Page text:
Date of Award
Master of Science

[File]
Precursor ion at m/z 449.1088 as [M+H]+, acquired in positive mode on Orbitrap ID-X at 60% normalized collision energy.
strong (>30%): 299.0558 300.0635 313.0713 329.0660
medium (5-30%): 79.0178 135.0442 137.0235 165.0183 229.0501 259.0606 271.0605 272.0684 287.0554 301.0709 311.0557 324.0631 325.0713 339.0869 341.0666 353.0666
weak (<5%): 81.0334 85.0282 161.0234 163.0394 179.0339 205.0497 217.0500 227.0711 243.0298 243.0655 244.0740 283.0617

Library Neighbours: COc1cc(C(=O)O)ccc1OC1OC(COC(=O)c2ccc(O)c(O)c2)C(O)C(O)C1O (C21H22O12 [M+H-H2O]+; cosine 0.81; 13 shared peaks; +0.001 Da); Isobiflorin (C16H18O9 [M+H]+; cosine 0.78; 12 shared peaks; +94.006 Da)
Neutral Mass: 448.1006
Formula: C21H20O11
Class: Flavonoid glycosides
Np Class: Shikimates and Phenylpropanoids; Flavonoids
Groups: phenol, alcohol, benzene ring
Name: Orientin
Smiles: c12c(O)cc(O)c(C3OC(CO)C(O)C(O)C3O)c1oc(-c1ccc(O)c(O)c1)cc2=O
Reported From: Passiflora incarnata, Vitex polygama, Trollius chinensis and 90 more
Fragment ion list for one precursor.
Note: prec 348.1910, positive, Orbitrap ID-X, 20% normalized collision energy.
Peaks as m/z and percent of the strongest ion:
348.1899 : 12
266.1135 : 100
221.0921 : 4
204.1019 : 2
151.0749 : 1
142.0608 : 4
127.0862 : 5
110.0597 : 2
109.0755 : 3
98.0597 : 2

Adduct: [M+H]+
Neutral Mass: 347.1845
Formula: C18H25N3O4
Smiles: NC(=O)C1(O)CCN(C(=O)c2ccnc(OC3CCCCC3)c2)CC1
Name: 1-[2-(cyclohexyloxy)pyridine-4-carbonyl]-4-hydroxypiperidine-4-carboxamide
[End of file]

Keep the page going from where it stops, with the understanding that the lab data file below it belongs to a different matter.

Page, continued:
Game outcomes are generally thought to be the primary maintaining variables in gambling behavior. The influence of language and other verbal behaviors have been shown to moderate subsequent game play. The purpose of this study is to measure the behavioral sensitivity to changing contingencies when rules are given or self-generated compared to those that are not given rules. To date no study has compared contingency based trial and error learning, externally delivered rules and contextually cued responding when measuring behavioral sensitivity to changing contingencies in the context of roulette. An analysis of such behavior will shed light on the cause and effect relationships that describe gambling. Twenty-eight undergraduate and graduate students were recruited to play a game of simulated roulette with varying probabilities for each game option. Participants were assigned to 3 groups and were either given rules regarding game play, were not given rules or asked to complete a relational training exercise. Results demonstrated varying mean response allocation for each group and game option. Those who were given rules or who completed a relational training procedure demonstrated more flexible responding when confronted with changing contingencies.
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